‘The Brutal’ double ironman distance triathlon in Snowdonia certainly lived up to its name and more, being dubbed ‘the most ‘brutalist brutal’ due to the high winds and rain.
It started at 7 am on Saturday 15th September 2018 in the lake (Llyn Padarn) at Llanberis where I was one of 23 competitors with a red ‘double’ swimming hat in a mass of green hats worn by those doing either the half or full ironman races.
It was supposed to be 16 degrees, but I am not so sure, and it seemed freezing even with a wetsuit. With my previous Channel attempts, I have been used to cold water swimming without a wetsuit, but the lake was fed by cold water streams from the mountains and I was struggling with the cold as early as the second of 8 laps. Fortunately, we had to get out every 2 laps and the hot drinks were very welcome. By lap 4 the green hats had finished and it was a bit lonely with just the 23 of us spread out round the course. Laps 5 and 6 were tough and on reflection, possibly the hardest part of the overall event. The organisers obviously knew it was cold (I heard someone mention is was probably nearer 14C) and at one point I was approached by a safety canoeist and asked what my race number was, presumably to check I was compos mentis. I heard them ask another guy, so it wasn’t just me, but it was a case of digging deep and putting up with it. I finished the 4.8 mile swim after 3 hours 25 minutes, well outside my 3 hour forecast, but with a number of swimmers still in the water: they must have struggled too.
It was anything but quick getting back to the Race HQ marquee to change and start the bike leg (24 minutes in total) still shivering, which made the first few miles ‘interesting’ before I warmed up.
The bike leg was due to be 8 laps of a 29 mile loop round the base of Snowdon. From the race HQ at Llanberis, we left the Snowdonia National Park and went through the villages of Ceunant and Waunfawr with glorious views to the West Wales coast but also some nasty short but steep hills. Then it was back into the National Park and probably the best part of the course, lovely scenery with the Snowdon summit in view and easy cycling followed by a nice gentle descent into the beautiful village of Beddgelert. A few miles on and the main climb started, nearly 4 miles and steep in places, particularly the final part of the climb to Pen-y-Pass. Hard work but the scenery in this valley is stunning, as it is was for the descent the other side, but more difficult to appreciate as it was a very fast steep and twisty descent for about a mile or so before becoming a gentler downhill back into Llanberis and race HQ.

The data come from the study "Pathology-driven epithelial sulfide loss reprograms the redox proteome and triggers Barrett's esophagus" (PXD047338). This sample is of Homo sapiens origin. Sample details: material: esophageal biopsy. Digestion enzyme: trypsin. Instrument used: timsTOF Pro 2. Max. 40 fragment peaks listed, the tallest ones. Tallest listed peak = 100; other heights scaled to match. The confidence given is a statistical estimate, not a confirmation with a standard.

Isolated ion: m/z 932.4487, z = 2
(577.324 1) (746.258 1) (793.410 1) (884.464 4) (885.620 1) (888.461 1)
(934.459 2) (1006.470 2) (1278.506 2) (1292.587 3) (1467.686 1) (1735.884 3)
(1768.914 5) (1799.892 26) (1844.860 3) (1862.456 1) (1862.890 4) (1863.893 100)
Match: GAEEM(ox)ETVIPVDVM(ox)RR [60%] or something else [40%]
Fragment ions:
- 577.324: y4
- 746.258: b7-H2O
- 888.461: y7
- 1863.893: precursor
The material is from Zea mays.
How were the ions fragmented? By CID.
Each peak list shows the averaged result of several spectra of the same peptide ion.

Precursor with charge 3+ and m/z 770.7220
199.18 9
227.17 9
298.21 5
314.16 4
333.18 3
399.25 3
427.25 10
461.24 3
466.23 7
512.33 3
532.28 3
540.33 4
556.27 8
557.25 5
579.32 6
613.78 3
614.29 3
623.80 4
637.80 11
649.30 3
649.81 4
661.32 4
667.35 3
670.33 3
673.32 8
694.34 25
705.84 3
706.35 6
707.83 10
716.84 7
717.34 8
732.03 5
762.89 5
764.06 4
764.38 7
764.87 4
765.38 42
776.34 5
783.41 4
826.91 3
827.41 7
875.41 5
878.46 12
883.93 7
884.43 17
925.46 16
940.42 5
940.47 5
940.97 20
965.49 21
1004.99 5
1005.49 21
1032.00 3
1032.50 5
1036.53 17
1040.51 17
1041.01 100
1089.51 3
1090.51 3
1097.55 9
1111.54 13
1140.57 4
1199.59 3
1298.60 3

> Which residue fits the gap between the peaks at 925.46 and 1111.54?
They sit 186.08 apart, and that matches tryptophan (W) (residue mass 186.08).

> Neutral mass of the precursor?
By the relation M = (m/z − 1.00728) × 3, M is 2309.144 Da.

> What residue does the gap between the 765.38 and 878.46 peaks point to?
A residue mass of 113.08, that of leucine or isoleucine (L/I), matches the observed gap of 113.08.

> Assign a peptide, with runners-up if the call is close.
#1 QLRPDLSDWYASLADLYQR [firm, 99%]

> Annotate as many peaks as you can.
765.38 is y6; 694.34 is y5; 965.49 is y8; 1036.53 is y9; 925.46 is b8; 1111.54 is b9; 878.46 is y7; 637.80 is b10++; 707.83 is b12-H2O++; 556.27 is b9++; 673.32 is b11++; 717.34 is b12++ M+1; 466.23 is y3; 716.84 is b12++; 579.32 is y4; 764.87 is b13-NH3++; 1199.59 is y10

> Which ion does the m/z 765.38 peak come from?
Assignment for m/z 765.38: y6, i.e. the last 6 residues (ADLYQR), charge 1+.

The first lap took 2 hours 4 minutes, virtually bang on schedule despite the shivering and also a cramp stop, as was lap 2. I then stopped for a meal and what ended up being the only food of any significance that I managed to take on board during the race (after that having anything more than a nibble caused stomach problems).
The long climb and steep descent (which required maximum concentration) made the ride hard, but the first few laps were probably the most enjoyable part of the race, beautiful scenery, great camaraderie with the other competitors and reasonable weather, but we had been warned it would deteriorate. The wind started to get up late afternoon and by the evening it was blowing a gale with torrential rain.
By that point it wasn’t just me that had to work hard. Once it got dark my crew, girlfriend Mary and 2 of my kids Katie and Tom had to drive the course to provide support while I was on the bike. Mary and Katie did the evening stint and started by driving a mile ahead, waiting for me to go by and then leap frogging again. That continued into late Saturday evening when I had some stomach problems and was persuaded to have a quick kip in the car half way round the course. A 25 minute nap seemed to help and shortly after I continued they realised that there was so little traffic on the roads they basically crawled along behind me. By this time the weather had worsened and the conditions were dreadful, particularly on the highest part of the course at Pen-y-Pass. The fast descent then became more treacherous as you were buffeted by the winds (probably 40/50 mph by this point), although having a car behind gave protection from other traffic and I could take a line virtually in the middle of the road. Having the car lights behind also helped, although every now and again it would go dark round corners until the car caught up.